It sat on the shelf for a while as most books do, and then, I forget exactly what happened but I got super super stressed out and needed a pleasant escape, so I picked it up and read a few pages, and it was great so I kept going. I might’ve picked it up because the pull quote on the back says “sublimely appropriate”, which was an astoundingly good hook for me at the time.

Long form poetry like this is nice to read when you’re sort of spinning out because you have to both fight and submit to the music of it. You can’t (or I can’t) read the whole thing in a sing-song way, pausing between each line, that’s too distracting, and seems overly-respectful in that way that’s rude. It’s like not wanting to get a shovel dirty, or letting food get cold while you take a picture of it. It’s rude to the food. I try to just plow through as though it has the same linebreaks as prose. Then the music just sneaks up on me, and rather than struggling with the format and trying to master it I find myself just swinging along, floating like a boat on the ocean. This translation is great, the poetry flows beautifully, and each stanza ends with a couplet that serves as a wonderful punchline pulling you across the gap into the next stanza. Pushkin rules, and this is a great (or at least fun) translation.

Anyway I was really enjoying it, really having a great time, and Onegin is a great character who I was enjoying hanging out with. We had laughs and smiles and long sighs looking out the window and regular low-key hanging out drinking tea moments. For your humble narrator it was just what the doctor ordered. Then (and I should’ve seen this coming) the hammer falls and all this bummer shit starts happening! I (and again the fault lies entirely with me) felt betrayed. My bookmark is still there, I got to chapter seven. Not far from the end, but I had to bow out.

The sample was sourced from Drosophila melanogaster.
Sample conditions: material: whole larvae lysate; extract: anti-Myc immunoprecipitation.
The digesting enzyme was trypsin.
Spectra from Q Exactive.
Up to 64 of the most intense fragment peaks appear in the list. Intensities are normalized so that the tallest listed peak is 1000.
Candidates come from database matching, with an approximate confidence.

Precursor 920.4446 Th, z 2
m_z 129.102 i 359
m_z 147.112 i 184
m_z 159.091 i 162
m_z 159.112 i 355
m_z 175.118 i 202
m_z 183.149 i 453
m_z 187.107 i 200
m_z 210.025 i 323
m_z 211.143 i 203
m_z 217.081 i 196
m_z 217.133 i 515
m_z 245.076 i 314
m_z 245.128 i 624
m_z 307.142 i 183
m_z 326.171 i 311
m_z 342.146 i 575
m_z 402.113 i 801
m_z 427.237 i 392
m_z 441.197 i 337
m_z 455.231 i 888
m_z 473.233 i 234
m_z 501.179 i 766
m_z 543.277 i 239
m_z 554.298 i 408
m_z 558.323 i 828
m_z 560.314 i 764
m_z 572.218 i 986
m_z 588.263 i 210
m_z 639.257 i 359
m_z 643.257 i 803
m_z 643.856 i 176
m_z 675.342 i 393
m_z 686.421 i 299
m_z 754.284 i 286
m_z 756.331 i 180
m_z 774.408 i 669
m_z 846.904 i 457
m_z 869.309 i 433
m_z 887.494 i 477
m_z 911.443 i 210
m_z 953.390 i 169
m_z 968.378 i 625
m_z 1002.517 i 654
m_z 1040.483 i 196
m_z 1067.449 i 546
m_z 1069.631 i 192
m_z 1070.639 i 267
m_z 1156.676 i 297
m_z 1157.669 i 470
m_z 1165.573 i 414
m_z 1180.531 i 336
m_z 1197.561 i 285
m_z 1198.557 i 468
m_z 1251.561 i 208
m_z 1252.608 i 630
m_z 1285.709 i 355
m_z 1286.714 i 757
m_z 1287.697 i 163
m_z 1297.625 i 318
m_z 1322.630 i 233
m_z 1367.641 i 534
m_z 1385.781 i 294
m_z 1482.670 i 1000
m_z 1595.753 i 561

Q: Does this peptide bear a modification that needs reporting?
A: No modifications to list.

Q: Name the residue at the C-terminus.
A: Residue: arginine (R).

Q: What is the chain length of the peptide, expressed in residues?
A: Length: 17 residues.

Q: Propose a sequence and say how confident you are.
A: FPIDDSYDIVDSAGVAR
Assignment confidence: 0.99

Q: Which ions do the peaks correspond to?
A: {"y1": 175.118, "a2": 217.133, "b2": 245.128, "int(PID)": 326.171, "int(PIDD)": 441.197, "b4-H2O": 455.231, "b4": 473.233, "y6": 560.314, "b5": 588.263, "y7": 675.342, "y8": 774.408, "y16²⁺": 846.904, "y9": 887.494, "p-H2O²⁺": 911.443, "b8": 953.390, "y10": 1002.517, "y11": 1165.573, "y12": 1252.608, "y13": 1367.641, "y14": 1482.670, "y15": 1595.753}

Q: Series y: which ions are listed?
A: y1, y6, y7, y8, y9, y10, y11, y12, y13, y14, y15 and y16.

Looking back I realize that I do the same thing (unfairly) when I watch a horror movie. It’s different because I know in advance that a horror movie has horrible things happen in it, that’s why they call it that, but the first 20 minutes of a horror movie are oftentimes so nice, just a bunch of people getting ready to go on a camping trip, or having a romantic getaway, or… being a leprechaun (?), and as the music turns dissonant, I always think “I would love it if the whole movie was just the part where everybody’s having fun”. Would I really like this? I don’t know. Let’s take an extreme example– would I like a version of the leprechaun movie where it’s just the end credits and he’s rapping in a hotel room wearing Ringo sunglasses, but for 90 minutes? It’s unclear. But would I invest my $3 and my however amount of time to a book about a funny idler that loafs, pines, bails on a duel, then loafs and pines anew? If it swings, then yes. Or maybe.

I would like to return to this book now that I’m not so adrift, even though I’d have to start from line 1 page 1. It’s good and I was being unreasonable. I would recommend this book to anyone, but especially foot freaks, as there’s a nice passage about being a foot freak, which I won’t quote, just go out and get it. The main guy is great and even though he does stupid shit (has a duel), it’s just a stupid thing that happens. Others might disagree but I think the stupid stuff he does is not representative of his character. If there’s a lesson it might be “it’s ok to be a goof but not a goof with a gun”, or just “watch what you’re doing”. I support that.

I bought this for $3 but this 1979 edition is stamped $4.95, that’s $16.79 in 2017 money. Which is worth it! That’s like a movie at the theater in the mall, with popcorn. Or movies for 2 at the shitty theater and a 6 pack of not-even-the-cheapest beer. New Zealanders are advised to seek a cheaper copy- $NZ17.95 in 1975 US money is… $45? Did I do that calculation right? That’s too much. And twice as much as Australia??? There’s gotta be a pirated edition you can get. You’re not taking any food out of Pushkin’s mouth, he’s long dead (1837). Translator Charles Johnston did a great job but he’s also incapable of cashing royalties (1986).